The role for competition policy in economic development: the South African experience
Competition policy is part of the new international orthodoxy in economic policy and, at the same time, was viewed in South Africa as a crucial element of economic transformation. This article reviews the role of competition policy in economic development and the experiences of developing countries such as Brazil and South Korea. It then assesses the effects of competition policy in South Africa after 1994, with the main focus being on the performance of the new competition institutions established in 1999. The case of the steel industry is used to assess the approach and impact of the institutions in a concentrated sector that has simultaneously undergone processes of liberalisation and domestic consolidation.
If you experience problems downloading a file, check if you have the proper application to view it first. In case of further problems read the IDEAS help page. Note that these files are not on the IDEAS site. Please be patient as the files may be large.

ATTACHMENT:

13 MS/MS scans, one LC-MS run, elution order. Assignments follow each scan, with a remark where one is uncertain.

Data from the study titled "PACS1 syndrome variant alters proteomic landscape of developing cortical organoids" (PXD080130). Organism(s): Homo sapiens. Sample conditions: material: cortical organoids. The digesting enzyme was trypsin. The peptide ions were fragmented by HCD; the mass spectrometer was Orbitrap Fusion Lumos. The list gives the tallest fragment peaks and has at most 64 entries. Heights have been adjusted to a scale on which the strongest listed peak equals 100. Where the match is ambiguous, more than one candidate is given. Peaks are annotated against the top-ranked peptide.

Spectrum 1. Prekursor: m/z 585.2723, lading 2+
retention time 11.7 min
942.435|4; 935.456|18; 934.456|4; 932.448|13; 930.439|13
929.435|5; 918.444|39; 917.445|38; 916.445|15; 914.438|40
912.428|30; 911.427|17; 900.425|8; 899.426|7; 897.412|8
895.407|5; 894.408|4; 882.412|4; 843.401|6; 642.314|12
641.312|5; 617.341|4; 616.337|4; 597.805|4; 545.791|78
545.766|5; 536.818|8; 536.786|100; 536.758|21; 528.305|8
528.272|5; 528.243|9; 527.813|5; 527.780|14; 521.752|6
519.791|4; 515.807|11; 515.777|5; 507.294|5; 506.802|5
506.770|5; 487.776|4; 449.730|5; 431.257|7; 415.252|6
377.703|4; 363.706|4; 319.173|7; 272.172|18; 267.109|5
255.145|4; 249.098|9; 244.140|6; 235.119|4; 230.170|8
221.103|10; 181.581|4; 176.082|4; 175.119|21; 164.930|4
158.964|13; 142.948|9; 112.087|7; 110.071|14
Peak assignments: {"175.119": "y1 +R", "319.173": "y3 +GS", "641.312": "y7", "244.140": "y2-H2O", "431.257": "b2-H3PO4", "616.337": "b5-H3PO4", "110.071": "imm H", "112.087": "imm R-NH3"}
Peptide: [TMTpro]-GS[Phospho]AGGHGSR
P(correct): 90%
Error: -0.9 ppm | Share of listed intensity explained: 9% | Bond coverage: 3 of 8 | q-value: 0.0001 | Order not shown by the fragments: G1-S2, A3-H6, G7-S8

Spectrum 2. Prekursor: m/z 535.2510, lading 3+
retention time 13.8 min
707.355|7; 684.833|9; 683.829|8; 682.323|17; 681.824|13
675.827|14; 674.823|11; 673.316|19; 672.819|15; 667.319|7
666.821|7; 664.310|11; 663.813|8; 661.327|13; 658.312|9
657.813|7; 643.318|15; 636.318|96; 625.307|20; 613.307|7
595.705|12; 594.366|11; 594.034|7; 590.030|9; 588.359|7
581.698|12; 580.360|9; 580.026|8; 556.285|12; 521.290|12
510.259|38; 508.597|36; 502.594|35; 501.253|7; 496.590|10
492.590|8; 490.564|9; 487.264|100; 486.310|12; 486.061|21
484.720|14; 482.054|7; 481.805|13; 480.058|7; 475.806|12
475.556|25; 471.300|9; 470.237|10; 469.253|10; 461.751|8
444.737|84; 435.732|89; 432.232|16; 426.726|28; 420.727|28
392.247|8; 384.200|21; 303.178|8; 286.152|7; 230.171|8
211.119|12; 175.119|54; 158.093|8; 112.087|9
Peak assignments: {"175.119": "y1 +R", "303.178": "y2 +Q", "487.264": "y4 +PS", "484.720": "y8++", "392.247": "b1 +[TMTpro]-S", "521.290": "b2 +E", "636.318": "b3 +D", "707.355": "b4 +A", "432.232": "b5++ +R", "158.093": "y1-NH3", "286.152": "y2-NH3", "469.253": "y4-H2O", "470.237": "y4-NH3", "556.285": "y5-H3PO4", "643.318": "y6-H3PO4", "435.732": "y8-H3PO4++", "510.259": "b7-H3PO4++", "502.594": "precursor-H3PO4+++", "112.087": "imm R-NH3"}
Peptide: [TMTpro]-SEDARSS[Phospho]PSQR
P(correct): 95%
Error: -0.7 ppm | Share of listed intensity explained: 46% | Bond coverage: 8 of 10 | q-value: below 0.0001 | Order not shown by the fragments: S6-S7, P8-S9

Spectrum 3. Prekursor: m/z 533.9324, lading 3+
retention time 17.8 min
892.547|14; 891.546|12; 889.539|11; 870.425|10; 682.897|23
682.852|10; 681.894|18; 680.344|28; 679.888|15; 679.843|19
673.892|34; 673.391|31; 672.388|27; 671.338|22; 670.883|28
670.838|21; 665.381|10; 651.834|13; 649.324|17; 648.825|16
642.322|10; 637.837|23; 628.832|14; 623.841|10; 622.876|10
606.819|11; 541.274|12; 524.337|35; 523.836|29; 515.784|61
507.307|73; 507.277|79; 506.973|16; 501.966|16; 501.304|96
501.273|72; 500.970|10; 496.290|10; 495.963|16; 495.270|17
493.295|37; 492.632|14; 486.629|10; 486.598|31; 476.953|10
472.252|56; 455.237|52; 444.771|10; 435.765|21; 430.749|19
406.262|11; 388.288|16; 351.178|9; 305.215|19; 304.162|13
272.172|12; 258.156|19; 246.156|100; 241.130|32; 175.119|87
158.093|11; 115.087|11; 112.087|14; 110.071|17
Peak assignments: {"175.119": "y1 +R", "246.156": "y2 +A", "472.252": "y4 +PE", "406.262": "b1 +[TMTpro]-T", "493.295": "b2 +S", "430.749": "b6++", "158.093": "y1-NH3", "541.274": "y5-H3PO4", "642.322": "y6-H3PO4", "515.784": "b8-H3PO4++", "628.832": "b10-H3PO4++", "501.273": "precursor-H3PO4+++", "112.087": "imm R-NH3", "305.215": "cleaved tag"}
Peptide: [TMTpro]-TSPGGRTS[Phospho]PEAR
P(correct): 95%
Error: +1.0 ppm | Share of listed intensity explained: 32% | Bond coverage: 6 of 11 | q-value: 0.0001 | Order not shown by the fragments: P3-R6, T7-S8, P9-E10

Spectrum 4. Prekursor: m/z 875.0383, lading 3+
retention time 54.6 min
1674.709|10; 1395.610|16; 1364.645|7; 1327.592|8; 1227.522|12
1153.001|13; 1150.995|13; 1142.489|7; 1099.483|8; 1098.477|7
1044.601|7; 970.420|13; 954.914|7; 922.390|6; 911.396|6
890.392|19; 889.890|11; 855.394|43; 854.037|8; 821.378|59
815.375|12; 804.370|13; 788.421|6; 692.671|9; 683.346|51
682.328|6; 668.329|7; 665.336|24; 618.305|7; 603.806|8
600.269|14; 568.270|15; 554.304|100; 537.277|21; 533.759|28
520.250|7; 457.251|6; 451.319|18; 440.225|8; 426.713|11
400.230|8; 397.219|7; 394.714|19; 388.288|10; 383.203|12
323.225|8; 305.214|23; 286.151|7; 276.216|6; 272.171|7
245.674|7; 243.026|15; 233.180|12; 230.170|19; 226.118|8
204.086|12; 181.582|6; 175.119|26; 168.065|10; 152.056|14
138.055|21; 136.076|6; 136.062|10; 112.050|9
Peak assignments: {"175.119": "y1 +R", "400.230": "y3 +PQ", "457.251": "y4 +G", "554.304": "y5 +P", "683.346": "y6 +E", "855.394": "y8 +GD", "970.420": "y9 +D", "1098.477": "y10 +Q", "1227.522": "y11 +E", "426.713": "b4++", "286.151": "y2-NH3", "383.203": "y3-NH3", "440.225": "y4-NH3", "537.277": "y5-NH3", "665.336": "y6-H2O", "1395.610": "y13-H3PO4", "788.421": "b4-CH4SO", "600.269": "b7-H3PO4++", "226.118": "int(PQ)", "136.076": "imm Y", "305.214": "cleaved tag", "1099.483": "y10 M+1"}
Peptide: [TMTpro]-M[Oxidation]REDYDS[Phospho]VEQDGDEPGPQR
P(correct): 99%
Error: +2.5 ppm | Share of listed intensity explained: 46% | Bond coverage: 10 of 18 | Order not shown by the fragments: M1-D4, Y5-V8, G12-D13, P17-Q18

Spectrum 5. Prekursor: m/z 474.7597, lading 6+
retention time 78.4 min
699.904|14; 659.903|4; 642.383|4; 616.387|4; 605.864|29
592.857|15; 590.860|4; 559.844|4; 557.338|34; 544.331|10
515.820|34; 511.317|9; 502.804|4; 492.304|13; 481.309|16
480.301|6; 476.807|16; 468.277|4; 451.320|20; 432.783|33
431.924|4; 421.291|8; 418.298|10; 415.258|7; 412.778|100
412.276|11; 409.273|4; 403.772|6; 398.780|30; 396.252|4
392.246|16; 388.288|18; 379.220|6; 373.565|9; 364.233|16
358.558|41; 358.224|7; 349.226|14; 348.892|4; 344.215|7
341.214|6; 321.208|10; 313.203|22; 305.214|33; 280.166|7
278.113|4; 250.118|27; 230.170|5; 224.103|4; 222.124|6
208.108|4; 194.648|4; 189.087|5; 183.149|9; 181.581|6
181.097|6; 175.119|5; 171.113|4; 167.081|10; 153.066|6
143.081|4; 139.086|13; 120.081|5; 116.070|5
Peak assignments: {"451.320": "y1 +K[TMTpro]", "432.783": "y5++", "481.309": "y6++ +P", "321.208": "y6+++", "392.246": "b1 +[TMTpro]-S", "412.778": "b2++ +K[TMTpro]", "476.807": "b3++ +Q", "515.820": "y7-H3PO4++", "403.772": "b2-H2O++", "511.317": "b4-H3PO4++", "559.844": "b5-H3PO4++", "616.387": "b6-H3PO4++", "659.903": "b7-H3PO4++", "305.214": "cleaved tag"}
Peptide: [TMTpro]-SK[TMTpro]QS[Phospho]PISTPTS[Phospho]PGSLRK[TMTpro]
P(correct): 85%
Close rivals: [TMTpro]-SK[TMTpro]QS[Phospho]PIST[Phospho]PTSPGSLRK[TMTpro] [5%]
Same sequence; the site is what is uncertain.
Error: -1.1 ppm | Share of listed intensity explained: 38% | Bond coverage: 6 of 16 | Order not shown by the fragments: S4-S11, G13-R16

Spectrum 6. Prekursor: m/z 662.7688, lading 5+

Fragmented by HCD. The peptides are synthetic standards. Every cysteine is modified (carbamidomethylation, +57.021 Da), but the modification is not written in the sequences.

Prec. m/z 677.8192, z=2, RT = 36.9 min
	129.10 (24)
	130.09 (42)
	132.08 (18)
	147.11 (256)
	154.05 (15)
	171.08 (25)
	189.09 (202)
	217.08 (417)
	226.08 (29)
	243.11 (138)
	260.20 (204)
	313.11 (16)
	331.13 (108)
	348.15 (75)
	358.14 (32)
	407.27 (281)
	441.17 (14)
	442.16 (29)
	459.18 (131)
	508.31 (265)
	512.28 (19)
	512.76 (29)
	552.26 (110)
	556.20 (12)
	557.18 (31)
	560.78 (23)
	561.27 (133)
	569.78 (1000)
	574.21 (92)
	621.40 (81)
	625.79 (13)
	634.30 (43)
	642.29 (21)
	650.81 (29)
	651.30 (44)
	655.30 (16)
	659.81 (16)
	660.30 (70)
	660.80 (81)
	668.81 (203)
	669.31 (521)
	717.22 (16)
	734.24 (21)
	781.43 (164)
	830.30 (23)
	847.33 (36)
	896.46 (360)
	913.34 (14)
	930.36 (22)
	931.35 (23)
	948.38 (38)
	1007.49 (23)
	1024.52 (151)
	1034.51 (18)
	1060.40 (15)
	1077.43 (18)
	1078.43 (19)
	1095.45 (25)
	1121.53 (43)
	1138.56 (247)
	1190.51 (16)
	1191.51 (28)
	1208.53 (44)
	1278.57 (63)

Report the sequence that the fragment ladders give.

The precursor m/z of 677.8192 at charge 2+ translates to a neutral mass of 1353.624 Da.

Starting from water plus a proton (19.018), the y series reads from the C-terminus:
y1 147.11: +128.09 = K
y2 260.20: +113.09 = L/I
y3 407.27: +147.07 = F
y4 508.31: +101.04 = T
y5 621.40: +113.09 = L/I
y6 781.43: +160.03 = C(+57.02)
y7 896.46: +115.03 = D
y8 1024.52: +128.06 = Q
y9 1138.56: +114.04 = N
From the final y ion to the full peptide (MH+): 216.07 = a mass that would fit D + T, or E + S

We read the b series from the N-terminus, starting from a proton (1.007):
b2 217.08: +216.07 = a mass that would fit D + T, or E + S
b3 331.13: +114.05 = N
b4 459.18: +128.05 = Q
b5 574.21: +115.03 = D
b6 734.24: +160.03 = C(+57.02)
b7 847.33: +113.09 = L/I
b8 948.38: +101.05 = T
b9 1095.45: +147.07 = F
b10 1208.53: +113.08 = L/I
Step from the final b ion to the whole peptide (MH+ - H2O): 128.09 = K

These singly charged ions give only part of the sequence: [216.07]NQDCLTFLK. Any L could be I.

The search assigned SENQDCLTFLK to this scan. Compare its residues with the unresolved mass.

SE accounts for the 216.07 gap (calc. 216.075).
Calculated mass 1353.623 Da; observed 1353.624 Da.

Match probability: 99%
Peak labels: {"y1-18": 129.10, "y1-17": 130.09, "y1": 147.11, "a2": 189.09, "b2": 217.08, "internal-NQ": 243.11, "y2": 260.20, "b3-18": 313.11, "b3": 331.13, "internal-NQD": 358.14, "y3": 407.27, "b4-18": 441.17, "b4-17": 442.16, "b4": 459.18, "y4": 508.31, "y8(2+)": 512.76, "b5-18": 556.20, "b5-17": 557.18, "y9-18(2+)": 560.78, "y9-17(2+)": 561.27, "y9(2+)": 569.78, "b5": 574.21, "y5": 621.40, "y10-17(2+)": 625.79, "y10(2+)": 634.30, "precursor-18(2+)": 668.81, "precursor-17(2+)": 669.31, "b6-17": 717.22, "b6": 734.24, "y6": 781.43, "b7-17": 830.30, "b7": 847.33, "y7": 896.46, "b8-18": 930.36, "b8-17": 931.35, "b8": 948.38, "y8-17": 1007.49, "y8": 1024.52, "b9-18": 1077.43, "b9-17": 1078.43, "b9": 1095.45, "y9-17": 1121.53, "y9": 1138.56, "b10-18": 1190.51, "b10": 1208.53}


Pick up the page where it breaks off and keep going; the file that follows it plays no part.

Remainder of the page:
As the access to this document is restricted, you may want to look for a different version under "Related research" (further below) or search for a different version of it.
Volume (Year): 21 (2004)
Issue (Month): 1 ()
|Contact details of provider:|| Web page: http://www.tandfonline.com/CDSA20|
|Order Information:||Web: http://www.tandfonline.com/pricing/journal/CDSA20|
When requesting a correction, please mention this item's handle: RePEc:taf:deveza:v:21:y:2004:i:1:p:227-243. See general information about how to correct material in RePEc.
For technical questions regarding this item, or to correct its authors, title, abstract, bibliographic or download information, contact: (Chris Longhurst)
If references are entirely missing, you can add them using this form.